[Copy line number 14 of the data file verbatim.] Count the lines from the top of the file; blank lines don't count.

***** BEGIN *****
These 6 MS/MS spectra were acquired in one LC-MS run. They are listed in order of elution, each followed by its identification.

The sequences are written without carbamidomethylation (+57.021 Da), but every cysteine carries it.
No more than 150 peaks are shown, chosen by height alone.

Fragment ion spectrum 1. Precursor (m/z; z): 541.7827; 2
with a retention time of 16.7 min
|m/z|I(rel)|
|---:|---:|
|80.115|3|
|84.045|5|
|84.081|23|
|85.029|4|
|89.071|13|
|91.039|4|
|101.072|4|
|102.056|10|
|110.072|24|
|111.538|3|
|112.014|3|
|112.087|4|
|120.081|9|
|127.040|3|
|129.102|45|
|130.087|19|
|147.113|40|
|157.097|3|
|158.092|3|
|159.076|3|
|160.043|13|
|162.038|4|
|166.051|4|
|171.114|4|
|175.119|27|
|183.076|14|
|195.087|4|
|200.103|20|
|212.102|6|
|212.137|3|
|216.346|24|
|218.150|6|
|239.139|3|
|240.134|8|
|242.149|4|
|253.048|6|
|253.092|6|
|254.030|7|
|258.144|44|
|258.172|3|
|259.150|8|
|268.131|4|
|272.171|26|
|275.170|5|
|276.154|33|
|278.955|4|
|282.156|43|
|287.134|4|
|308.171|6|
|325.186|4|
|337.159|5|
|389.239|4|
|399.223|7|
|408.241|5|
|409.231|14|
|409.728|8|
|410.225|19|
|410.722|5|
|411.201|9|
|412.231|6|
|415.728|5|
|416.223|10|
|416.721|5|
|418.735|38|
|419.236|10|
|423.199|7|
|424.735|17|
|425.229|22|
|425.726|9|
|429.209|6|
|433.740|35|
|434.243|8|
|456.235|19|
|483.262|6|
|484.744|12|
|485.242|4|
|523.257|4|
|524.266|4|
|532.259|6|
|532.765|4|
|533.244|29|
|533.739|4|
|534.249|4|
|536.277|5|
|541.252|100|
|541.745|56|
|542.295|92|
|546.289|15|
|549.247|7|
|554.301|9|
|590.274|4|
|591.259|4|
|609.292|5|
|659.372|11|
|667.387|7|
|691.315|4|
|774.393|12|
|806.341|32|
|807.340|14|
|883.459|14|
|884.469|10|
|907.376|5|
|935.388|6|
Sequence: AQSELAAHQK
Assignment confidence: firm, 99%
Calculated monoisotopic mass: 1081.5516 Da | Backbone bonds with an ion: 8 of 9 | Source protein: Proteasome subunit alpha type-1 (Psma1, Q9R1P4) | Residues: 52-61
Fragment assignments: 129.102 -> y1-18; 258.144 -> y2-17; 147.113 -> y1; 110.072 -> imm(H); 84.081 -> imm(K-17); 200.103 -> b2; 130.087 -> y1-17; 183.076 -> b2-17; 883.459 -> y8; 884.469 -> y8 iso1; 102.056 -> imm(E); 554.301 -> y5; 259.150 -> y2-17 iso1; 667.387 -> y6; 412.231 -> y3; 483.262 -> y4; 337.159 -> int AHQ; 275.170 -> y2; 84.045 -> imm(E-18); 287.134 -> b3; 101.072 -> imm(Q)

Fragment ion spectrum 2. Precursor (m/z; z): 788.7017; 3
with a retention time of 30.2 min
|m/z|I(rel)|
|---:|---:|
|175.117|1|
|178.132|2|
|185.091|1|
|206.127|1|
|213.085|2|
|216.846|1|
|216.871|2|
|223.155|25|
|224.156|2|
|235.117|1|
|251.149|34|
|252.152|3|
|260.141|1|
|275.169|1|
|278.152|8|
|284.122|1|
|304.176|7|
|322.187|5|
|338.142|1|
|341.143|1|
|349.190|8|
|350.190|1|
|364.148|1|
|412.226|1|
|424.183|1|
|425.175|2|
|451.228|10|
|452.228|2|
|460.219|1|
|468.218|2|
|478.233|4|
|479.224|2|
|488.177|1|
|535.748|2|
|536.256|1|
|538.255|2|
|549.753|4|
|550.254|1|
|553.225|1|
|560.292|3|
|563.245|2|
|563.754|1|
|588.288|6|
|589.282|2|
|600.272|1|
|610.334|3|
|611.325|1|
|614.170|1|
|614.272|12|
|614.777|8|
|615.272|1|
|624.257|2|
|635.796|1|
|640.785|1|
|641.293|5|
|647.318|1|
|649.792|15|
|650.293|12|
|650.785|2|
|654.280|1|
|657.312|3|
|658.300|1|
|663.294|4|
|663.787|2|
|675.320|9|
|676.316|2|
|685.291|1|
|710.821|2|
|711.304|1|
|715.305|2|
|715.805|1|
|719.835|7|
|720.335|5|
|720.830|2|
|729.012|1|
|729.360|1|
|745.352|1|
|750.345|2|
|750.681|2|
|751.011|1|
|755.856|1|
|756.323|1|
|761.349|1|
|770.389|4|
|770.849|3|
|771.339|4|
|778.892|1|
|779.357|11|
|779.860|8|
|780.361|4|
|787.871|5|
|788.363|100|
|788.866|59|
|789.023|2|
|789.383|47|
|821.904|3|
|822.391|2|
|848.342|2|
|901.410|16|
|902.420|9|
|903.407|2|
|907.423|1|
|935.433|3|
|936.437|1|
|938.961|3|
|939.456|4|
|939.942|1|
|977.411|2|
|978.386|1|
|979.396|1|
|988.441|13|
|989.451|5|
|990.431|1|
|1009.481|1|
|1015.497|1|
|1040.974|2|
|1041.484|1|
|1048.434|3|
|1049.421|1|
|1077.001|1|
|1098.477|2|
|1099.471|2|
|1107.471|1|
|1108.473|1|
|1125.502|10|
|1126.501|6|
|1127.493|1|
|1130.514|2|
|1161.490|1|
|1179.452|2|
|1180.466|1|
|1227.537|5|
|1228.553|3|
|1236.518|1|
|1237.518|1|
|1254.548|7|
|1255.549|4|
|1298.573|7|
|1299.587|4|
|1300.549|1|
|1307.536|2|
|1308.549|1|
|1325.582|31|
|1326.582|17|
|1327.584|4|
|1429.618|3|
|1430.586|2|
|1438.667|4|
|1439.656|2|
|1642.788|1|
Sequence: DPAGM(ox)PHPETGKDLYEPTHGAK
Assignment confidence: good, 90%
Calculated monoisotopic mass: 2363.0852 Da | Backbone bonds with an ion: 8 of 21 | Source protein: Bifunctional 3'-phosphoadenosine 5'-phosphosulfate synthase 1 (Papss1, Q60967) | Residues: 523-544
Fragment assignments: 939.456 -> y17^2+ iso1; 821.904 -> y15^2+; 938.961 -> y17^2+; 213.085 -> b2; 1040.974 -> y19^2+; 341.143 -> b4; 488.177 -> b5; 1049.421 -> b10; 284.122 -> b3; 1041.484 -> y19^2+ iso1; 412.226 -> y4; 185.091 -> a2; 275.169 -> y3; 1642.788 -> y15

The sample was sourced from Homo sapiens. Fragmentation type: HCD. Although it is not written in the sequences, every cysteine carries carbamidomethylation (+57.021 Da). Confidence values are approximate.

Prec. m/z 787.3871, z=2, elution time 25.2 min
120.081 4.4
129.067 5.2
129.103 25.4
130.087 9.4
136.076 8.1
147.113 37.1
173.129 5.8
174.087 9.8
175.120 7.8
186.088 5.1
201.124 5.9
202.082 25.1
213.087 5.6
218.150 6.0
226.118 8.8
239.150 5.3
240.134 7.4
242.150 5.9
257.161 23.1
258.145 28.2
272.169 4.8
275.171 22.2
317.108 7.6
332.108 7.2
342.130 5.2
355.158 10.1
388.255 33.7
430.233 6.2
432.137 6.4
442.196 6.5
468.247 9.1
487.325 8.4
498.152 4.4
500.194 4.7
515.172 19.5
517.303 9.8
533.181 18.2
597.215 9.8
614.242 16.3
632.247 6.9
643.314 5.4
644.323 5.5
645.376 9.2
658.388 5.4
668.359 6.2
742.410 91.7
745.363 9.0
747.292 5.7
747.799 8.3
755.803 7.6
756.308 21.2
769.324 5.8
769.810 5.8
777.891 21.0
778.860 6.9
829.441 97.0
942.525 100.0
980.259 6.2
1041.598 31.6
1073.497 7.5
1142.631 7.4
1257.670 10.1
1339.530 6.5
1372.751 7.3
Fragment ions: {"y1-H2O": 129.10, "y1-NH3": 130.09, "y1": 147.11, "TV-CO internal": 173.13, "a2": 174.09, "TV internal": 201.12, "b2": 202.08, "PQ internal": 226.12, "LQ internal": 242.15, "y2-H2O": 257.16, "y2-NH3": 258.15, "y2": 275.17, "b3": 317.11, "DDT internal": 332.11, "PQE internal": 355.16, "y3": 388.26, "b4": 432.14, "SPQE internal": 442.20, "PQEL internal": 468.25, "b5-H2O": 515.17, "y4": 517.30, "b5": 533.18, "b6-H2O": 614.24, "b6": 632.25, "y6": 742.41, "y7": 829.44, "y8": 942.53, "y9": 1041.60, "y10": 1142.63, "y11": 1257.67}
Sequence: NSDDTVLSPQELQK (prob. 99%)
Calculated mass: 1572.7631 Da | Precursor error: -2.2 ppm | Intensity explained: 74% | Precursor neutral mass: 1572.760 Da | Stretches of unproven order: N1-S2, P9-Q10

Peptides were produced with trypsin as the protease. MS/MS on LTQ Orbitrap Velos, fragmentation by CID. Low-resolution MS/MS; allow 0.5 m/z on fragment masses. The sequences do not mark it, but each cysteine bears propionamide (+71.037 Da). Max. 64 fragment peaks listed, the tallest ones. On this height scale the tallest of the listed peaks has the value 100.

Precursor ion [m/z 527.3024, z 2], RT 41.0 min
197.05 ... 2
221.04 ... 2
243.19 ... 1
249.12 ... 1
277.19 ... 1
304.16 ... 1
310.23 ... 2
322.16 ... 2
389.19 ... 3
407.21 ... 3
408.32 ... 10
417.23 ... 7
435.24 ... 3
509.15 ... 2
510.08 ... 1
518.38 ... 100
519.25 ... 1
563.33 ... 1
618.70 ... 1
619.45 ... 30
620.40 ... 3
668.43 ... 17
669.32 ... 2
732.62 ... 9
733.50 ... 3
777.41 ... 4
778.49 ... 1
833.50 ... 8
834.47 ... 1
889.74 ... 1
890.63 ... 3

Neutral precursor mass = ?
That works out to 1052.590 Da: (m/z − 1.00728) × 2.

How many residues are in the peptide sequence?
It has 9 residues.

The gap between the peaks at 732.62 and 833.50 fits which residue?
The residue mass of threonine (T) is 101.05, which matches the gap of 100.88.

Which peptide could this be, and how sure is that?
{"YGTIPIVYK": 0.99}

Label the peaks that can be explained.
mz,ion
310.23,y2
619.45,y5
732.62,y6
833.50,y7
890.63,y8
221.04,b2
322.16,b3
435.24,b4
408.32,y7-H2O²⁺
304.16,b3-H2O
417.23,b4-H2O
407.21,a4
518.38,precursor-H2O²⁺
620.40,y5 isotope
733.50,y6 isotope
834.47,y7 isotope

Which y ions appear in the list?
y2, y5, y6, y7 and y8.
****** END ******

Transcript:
|101.072|4|